Category Archives: Beans

Black Bean Soup

food-1030This is an updated version of an older post, as this time around I took some pictures and improved a bit on the recipe. I love black beans, and this recipe is no exception. You can choose to make it with dried beans or canned beans. With dried beans, simply soak overnight, change the water, and simmer for 2 hours or until tender. Then proceed as directed. Once the beans are cooked, this recipe only takes about 30 minutes to prepare. It’s also a low-cost, filling meal, so it’s great for feeding the family. The kids love it too, as you can dress it up however you like. I served it up with plenty of tortillas, tortilla chips, cheese, sour cream, salsa, steamed corn, cilantro…but the possibilities are nearly endless.

5 slices bacon, finely chopped

½ onion, finely chopped (save 1/3 for garnish)

1 carrot, finely chopped

1 stalk celery, finely chopped

4 garlic cloves, finely chopped

1 jalapeno, seeded and diced

2 T sherry

1 can tomato sauce

½ t Worcestershire

2 T cumin

1 T chili powder

1 T dried oregano

1-2 c chicken broth

Black beans, cooked (1 lb dried, cooked, or 3 cans)

Salt to taste

 

 

Garnishes:

Cilantro

Sour cream

Cheddar

Diced onions

Diced tomatoes

Corn

 

Heat a large, heavy stockpot to medium-high heat. Cook bacon in stockpot, stirring occasionally, until crisp, 6-7 minutes. Stir in onions, carrots, and celery. Cook until vegetables are tender, 5-6 minutes. Add garlic and jalapeno, cook another minute. Add sherry to deglaze, stir and let cook down until almost dry. Then stir in broth, tomato sauce, Worcestershire, and seasonings. Stir in beans, bring to boil. Lower heat to medium-low and let simmer for 5 minutes. Using an immersion blender, puree soup. (Alternatively, let soup cool and using a blender, puree in batches.) You can puree to as smooth of a consistency as you desire. (I left a few beans whole just for texture) Adjust seasonings and broth amount, if needed. Simmer 10-15 minutes more and serve with garnishes.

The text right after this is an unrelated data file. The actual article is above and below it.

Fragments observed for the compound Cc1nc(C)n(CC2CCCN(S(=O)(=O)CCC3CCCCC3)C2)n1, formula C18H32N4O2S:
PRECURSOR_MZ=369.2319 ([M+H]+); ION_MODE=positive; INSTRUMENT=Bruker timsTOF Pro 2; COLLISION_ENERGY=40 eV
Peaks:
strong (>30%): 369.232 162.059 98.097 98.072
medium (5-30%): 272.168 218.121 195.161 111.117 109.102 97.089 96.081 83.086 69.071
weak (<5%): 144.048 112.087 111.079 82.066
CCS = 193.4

Pan-Seared Duck Breast with Parmesan Risotto and Green Beans

food-7631So this is the first post where I am actually posting three recipes, designed to be incorporated into one complete entree. Each component of the dish is relatively simple on its own, but when they were incorporated together, it made for a delicious, satisfying meal.

Duck is a wonderful meat, one I don’t enjoy often enough. It has a richness akin to red meat, but a texture more like the dark meat of a turkey or chicken. But the taste is definitely satisfying, and doesn’t need much “dressing up”, in my opinion. A bit of salt and pepper did quite nicely. And as for the duck fat? Well, I happened to have a whole duck I broke down to use in this (and other, future) recipes. I removed all of the fat and skin and over medium-low heat, rendered the duck fat, until the skins were crispy and the fat was liquid in the pan. Then I cooled and strained the duck fat for future use. (If you decide to do this, you can keep the duck fat for weeks in your refrigerator.) Sinful, but delicious. And that skin? If you let it sit on a paper towel, sprinkle a little salt, it is quite tasty. That’s definitely not a low-fat snack!